Being a hormone-ridden teenager is, in and of itself, punishment enough. You're stuck in a terribly inadequate education system, susceptible to sneak attacks of acne, and constantly feeling the pressure to assimilate to fit your peers' expectations. In a word, it sucks.
But how does the pubescent experience change when assimilating to American-teen norms means forsaking your culture in your parents' eyes?
That's one question playwright and slam poet Summer Awad explores in her new play, "Walls: A Play for Palestine." Currently showing in New York City as a selection of The New York International Fringe Festival, "Walls" is equal parts personal and political, drawing on the writer's own experiences as a second-generation Palestinian immigrant as well as exploring the impact of Israeli occupation on her ancestral homeland.
Feeling invigorated by the prospect of activism through theater, Awad designed her own major around literary activism and got a research internship to conduct interviews at Palestinian refugee camps.
After her Middle Eastern travels, though, she realized the story she felt most compelled to share was, in fact, her own. Thus, Awad's unique upbringing growing up in Tennessee with a conservative, West Bank-born Muslim father became the backbone of "Walls."
"I really started exploring my own experience growing up Palestinian-American, my relationship with my very conservative Muslim dad who wouldn’t let me date or go to prom or talk to boys or anything like that," she said. "While at the same time, we're weaving Palestinian history and culture and historical facts throughout this narrative and trying to put the personal and political together."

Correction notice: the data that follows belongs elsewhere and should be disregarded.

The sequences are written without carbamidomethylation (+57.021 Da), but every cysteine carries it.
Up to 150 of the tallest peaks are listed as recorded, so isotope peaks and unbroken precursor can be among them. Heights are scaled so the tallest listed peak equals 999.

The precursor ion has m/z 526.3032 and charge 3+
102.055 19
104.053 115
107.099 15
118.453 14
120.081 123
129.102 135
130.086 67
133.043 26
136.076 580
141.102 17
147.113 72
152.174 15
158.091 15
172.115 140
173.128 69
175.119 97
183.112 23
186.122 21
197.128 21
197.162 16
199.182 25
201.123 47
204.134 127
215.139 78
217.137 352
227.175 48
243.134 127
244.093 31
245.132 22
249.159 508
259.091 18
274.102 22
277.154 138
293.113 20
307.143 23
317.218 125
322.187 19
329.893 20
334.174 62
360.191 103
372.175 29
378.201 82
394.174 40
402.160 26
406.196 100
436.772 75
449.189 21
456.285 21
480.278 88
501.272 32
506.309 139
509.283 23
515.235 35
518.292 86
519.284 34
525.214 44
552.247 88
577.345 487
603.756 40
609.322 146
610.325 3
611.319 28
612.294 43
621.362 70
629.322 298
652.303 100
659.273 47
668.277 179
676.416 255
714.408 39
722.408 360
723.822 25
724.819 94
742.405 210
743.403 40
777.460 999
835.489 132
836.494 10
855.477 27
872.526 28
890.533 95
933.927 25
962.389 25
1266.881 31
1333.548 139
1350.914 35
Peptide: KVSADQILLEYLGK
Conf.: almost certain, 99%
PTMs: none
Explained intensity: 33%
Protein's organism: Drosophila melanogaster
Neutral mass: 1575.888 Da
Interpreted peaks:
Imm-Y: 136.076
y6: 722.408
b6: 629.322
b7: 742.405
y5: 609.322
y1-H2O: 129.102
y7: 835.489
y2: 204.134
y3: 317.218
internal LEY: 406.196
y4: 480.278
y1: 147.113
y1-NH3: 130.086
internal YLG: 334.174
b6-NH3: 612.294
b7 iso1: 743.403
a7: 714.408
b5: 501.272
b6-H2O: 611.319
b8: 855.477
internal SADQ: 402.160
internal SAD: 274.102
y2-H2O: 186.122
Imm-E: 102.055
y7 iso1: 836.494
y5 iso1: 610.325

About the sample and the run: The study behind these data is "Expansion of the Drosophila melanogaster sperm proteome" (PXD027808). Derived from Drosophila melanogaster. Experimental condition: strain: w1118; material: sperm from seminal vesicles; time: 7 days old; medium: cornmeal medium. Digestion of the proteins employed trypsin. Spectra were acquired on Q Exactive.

Stylized as monologues and slam poems, "Walls" is brought to life by three characters: A young American woman, her conservative Muslim father, and a female embodiment of their ancestral land, "Mother Palestine." Though the play does carry a very specific political message (namely, that Palestine should be freed of Israeli occupation), Awad believes it's overarching themes are relatable to all second-generation Americans.
This strictness can apply to women, especially, as many parents are coming from cultures where gender roles are "a little more defined," Awad said. For both she and her play's protagonist, that manifested in being forbidden from partaking in certain American events and institutions.
"The (protagonist) is going behind her dad’s back and wearing a two-piece swimsuit, even though he told her not to. Or she’s trying to figure out a way to go to prom even though she’s staying with her dad on Saturday night and he doesn’t allow her to," she said. "I think for a lot of immigrant parents, these seemingly small things are a much bigger deal because it’s your reputation not only among your community in your new country, but it could even reach your relatives back home if they hear what your Americanized child is doing."